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Back from the dead

Unprocessed, tight-grained, old-growth timber that is legally harvested using the highest standards is difficult to obtain on today’s lumber market.

Simon Petree of Greenleaf Forest Products leans against a stack of locally reclaimed Douglas fir logs.

To both fill market demand for old-growth fir and cedar products and to help assure the product is obtained and processed in ecologically sustainable ways, two Northwest Washington firms with long histories of applying the principles of waste reduction and recovery to the lumber marketplace recently dovetailed their respective companies’ unique experiences and abilities to form a new firm.

Local Source Forest Products works closely with Washington state’s Department of Natural Resources to locate and recover non-living old-growth source wood from historic logging sites around the Pacific Northwest.

The wood is recovered in a very non-invasive, environmentally responsible manner and is then processed into the dimensional lumber, timbers and other products sought by a hungry marketplace.

Petree splits a Douglas fir log with a John Deere tractor.

Local Source Forest Products aims to fill the demand with TD Wood Recovery in Mount Vernon, Wash., owned by Nate Donahue and Loren and Ken Tracy. Greenleaf Forest Products of Whatcom County, Wash., processes the wood.

Sourcing the wood

TD begins the recovery process with a foot survey to locate suitable source wood. Source wood can be standing dead trees, windfall, or stump and slab remnants from historic harvest operations. Wood that has been dead and down for very long periods of time can be found in surprisingly good condition.

In the case of Western red cedar, mature trees produce thujaplicin, a naturally occurring fungicide that prevents the tree from rotting a century after a tree is felled. Because of this, Ken Tracy says, “Cedar is our bread and butter — it’s the easiest to obtain and is usually in the best condition. High-quality fir is much more difficult to locate and recover because it’s often deteriorated.” In situations like this, portions of the source wood are recovered and parts that aren’t are left on site to continue the natural processes necessary to a healthy forest.

Once suitable wood has been located, it is prepared for removal with hand-held tools, including chainsaws and axes. Stumps can be sectioned into a size that can easily be transported to existing roads. Fallen logs are inspected and only the good wood is removed. Standing dead may have to be felled and sectioned. Depending on the condition, whole logs or slabs can be recovered. Stump bases, root wads and any other material are left to contribute to the forest system.

Petree and Lauren Tracy process a run of live-edge fir in the Local Source Forest Products shop with a 25" Powermatic planer.

Removal methods depend on location and forest condition. Material located deeper in the forest or in an ecologically sensitive area is typically removed with a helicopter to avoid impacting the area. The logs, sometimes weighing more than 1,000 lbs., are bound by slings and brought to a clearing for transport to Greenleaf’s yard.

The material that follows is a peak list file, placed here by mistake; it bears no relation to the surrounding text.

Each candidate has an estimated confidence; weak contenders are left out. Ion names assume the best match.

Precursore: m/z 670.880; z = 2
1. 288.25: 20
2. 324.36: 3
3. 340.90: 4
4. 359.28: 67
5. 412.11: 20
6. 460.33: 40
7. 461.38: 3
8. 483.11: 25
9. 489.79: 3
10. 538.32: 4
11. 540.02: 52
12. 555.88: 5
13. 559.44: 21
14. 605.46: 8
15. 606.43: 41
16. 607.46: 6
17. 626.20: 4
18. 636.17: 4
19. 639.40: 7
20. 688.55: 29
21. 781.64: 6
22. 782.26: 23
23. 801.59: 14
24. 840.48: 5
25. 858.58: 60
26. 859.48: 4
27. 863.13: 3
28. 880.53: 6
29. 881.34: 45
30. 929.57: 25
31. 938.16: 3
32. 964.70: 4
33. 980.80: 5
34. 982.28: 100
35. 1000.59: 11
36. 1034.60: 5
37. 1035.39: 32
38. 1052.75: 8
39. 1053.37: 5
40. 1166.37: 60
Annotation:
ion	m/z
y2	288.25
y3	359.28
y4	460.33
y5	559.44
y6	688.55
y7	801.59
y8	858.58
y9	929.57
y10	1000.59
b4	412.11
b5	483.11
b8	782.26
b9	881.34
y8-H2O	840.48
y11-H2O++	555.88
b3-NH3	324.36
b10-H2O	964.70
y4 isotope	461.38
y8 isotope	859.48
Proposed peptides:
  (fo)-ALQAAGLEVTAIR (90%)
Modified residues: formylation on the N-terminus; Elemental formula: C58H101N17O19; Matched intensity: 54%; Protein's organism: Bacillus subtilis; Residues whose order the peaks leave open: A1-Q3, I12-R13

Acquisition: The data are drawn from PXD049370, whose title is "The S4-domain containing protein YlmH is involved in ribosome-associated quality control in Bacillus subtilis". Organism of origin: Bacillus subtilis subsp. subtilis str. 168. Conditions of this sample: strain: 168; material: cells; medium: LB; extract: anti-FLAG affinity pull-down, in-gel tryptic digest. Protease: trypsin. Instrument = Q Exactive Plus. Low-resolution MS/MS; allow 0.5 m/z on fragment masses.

Greenleaf Forest Products is a medium-sized milling operation located on about 16 acres in rural Whatcom County. The owner, Simon Petree, says the company’s goal is to “enable local wood supply to meet local demand, minimizing the carbon footprint of client projects.”

Greenleaf prefers to work with wood recovered from non-living sources or wood that has been removed out of necessity (danger trees, right-of-way removals, forest health treatment, etc.). However, being realistic, Petree is quick to say Greenleaf will gladly mill all types of wood and will work with what the firm’s customers have available. Locally processed wood, Petree points out, is in and of itself environmentally sensitive. That is one reason, he says, that certification protocols like LEED provide credits for locally processed wood.

A quartersawn product

Greenleaf’s primary wood-processing units include a manual Lucas walk-along circle saw and a Wood-Mizer LT70 thin-kerf hydraulic sawmill. Because Local Source Forest Products specializes in quartersawn old-growth product, having a mill with hydraulic log turners is absolutely key to efficient production.

“I have the Lucas circle saw for making large custom slabs, but the Wood-Mizer allows me to get 25 to 30 percent more product from the exact same log than mills with conventional equipment recover, so I prefer to use it for all of my production work,” says Petree.

As Petree mills the boards, a second person feeds them from the mill into the edger, trimming the boards into a specific width, depending on what the customer has ordered. Once the log is sawn into lumber, it is typically dried in Greenleaf’s kiln, a dehumidification unit also supplied by Wood-Mizer. A dehumidification kiln works on much the same principle as a common household heat pump. While the kilns are slower than conventional drying units, they are also energy-efficient and easier on the wood.